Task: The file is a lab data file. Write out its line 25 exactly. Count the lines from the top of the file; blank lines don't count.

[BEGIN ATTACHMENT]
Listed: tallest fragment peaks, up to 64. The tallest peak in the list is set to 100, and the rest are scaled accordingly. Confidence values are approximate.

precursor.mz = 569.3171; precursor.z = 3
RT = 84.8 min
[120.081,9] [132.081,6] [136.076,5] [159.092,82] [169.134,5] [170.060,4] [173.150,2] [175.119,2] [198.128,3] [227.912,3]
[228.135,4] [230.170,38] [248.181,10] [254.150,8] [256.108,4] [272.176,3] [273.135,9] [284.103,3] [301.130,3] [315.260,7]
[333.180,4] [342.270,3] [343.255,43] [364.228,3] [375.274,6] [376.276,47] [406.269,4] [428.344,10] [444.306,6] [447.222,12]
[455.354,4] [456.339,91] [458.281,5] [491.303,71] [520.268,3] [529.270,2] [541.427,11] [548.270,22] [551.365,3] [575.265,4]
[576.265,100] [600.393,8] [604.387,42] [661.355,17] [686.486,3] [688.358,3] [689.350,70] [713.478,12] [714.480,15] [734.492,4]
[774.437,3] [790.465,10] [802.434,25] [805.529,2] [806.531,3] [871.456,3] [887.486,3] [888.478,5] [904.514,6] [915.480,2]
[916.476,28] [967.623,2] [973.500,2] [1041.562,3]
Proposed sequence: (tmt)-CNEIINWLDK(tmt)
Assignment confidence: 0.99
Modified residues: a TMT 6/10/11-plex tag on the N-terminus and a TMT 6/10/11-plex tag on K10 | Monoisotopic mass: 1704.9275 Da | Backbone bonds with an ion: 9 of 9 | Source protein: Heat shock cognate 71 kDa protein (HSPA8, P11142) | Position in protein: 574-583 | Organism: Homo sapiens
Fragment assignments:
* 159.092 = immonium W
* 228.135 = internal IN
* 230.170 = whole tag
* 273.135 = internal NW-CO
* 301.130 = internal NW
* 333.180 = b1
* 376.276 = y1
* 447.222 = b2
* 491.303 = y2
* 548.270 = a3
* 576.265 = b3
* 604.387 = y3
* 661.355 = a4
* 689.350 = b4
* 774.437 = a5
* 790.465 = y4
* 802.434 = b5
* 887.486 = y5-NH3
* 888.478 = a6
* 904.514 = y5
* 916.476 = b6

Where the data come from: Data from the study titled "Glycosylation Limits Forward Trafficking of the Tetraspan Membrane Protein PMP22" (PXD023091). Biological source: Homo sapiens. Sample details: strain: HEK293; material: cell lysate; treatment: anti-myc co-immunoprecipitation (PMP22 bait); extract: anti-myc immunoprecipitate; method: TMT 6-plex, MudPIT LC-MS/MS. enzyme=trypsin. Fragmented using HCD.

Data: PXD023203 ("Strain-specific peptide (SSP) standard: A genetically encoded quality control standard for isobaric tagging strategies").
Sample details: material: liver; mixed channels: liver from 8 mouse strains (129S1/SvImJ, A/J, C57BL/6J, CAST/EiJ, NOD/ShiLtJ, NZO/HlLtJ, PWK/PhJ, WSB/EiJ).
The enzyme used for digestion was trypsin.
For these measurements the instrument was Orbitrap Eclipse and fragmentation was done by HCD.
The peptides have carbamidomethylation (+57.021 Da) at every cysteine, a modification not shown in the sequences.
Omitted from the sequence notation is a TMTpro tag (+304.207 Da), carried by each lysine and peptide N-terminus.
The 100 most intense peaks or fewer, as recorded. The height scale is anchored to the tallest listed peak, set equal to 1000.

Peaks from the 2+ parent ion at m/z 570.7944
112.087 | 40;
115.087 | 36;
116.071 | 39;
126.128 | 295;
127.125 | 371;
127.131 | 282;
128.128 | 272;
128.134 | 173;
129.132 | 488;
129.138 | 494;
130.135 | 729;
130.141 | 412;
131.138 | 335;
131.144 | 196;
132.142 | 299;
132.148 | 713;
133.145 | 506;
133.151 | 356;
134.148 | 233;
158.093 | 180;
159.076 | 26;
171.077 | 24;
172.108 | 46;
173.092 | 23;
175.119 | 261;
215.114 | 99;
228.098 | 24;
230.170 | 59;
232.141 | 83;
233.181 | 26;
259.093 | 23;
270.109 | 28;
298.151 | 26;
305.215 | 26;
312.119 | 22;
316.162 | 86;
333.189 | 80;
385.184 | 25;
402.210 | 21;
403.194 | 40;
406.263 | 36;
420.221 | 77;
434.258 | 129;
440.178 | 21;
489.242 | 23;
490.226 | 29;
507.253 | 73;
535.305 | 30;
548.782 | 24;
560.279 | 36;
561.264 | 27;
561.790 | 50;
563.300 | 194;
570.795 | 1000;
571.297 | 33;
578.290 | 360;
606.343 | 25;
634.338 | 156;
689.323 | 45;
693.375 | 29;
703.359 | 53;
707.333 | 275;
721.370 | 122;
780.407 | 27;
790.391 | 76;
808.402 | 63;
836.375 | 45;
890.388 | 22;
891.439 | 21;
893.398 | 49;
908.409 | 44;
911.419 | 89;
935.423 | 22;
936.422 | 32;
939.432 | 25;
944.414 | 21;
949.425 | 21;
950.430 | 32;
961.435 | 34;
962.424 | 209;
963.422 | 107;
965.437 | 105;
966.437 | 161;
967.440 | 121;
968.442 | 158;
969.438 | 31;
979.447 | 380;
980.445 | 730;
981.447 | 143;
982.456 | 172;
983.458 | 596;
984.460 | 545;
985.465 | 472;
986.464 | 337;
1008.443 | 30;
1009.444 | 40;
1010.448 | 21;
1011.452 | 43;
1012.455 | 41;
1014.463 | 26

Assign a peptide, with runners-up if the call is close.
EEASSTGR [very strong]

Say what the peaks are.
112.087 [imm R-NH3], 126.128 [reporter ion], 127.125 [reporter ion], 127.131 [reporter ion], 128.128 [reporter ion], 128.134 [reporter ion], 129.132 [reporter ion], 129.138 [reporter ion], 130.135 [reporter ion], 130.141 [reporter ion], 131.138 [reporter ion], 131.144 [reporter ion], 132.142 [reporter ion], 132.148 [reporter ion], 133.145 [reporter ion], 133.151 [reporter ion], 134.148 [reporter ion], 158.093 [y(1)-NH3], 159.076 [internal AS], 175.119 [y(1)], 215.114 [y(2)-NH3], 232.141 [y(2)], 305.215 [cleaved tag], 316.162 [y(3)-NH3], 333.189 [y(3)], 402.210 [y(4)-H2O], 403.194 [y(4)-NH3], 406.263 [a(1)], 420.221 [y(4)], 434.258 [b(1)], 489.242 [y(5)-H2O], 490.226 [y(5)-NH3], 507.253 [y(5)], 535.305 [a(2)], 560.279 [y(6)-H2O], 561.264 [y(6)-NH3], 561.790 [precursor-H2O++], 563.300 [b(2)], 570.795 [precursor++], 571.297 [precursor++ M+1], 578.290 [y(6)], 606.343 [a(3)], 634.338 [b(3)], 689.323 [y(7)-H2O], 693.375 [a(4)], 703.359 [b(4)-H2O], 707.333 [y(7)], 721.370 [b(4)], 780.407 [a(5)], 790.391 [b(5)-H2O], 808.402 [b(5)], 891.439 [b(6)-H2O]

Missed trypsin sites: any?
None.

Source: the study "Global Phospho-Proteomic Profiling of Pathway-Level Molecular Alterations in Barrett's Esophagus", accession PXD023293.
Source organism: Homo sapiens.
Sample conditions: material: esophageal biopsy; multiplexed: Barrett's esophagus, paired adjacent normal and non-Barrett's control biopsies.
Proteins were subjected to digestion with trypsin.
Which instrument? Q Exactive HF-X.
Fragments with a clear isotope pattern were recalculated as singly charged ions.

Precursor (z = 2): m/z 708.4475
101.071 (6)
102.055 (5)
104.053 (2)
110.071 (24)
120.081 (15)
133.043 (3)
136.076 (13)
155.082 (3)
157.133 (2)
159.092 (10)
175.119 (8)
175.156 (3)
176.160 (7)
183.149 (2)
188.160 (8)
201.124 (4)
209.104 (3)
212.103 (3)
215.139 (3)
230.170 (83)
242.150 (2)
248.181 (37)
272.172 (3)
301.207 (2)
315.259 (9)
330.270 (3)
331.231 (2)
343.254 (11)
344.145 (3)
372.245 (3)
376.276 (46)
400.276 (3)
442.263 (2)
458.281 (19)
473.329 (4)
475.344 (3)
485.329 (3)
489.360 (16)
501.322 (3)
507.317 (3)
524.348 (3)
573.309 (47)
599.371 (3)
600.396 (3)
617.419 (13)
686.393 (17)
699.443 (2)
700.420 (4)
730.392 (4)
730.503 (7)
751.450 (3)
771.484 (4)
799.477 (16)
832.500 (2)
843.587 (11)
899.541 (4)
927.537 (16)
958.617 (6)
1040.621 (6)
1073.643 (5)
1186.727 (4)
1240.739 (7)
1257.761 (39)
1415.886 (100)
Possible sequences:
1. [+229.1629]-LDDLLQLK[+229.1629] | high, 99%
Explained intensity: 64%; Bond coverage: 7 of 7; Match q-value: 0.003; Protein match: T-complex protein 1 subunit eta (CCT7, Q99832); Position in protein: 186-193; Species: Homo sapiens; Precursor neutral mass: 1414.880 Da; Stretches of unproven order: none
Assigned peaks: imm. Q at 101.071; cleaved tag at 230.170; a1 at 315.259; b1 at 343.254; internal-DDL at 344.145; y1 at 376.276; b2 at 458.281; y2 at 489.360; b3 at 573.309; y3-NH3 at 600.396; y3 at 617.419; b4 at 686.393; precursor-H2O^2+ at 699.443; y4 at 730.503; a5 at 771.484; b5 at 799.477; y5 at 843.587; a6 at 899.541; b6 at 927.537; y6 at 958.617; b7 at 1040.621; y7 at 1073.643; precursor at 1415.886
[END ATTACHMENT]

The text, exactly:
* 576.265 = b3